Rye diary: The final days

As a diarist, I would never make it. Hat’s off to you, Mr. Pepys.

This post has been a long time coming. Earlier, I picked all the rye that looked ripe.

rye seed heads harvested

I set it in the shed, the way I should set my poems in a drawer. A few weeks later, I rolled out the seeds, and over the next few days tried to clean all the bristles out. I haven’t cooked the rye yet, because I can’t tell whether I got the husk off. Ah, novices.

I still had the stiff stalks and a vigorous crop of weeds growing up between them.

dead rye stalks

And I still wanted to plant a new crop of winter rye—one that, this time, I would dig under in spring.

The problem? Yellow jackets. Early on in the summer, I noticed a constant activity of flying, stinging insects, and I realized that yellow jackets had an underground nest at the edge of the rye patch. One website said that yellow jackets are ferocious and will kill you and should be exterminated immediately. Another website said that if you could leave them alone, they would leave you alone. But how big is that nest, and is it under my rye patch? Digging no longer seemed like a good idea.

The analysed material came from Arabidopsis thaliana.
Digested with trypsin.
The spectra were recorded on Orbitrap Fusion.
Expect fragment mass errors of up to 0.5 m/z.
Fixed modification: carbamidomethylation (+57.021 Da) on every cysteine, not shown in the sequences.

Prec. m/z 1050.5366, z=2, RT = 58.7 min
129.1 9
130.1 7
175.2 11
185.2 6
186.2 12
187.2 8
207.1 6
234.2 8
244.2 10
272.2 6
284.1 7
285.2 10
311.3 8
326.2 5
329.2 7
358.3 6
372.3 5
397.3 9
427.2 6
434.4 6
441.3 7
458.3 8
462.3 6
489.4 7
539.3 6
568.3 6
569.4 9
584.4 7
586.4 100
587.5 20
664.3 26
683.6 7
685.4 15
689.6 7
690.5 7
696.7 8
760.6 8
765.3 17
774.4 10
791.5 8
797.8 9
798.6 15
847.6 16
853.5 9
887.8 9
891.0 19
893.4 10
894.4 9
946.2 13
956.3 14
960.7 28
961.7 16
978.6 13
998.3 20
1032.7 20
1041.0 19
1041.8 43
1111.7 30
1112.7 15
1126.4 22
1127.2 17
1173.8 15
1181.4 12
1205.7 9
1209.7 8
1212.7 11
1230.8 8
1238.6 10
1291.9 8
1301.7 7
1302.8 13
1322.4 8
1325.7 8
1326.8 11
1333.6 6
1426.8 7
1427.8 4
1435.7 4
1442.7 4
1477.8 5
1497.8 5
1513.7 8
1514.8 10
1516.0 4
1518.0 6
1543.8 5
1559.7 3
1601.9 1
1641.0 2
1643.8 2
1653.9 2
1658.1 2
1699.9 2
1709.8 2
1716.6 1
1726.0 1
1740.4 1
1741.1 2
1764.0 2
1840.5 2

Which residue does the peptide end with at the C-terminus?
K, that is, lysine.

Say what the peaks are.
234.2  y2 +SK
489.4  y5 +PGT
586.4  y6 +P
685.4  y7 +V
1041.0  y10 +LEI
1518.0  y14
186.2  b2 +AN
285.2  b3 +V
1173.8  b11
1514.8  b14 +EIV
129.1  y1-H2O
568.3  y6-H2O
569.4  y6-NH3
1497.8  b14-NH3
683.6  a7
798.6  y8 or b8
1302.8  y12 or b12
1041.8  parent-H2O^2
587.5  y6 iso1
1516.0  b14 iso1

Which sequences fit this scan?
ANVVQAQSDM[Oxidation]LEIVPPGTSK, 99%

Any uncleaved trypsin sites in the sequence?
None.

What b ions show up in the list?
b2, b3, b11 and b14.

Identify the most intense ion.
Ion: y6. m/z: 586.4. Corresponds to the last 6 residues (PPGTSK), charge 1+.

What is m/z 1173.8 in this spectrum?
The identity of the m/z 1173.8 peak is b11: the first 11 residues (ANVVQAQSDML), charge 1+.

Finally, with a pair of grass clippers, I cut down the stalks. Along the way, I pulled some verbena–seeds from a plant pulled years ago, seeds that had stayed dormant during the years of the rampant roses and now, with the ground cleared, are cropping up everywhere. I tried to avoid the random parsley, the come-back sage, and second-generation strawberries. And when I pulled one feathery plant, thinking it might be angelica, I found a tiny carrot!

carrot on the table

Then I gently, timidly, raked the soil, spread some more seeds, raked again to get them under a little dirt, and covered the patch with the old straw.

Now, while the rest of the garden goes to shambles, the rye patch revives.

new rye coming up

All the while, I’ve been thinking about those yellow jackets, the verbena, the carrot, and writing. I want those stinging neighbors to stay underground—but in writing, I want to excavate the whirr and barbs. It’s also scary. I’m still learning how to be brave. In writing, I want the dormant stories and feelings to surface like that verbena. And yes, I’m hoping to renew and grow greenly, hoping to pull up a carrot.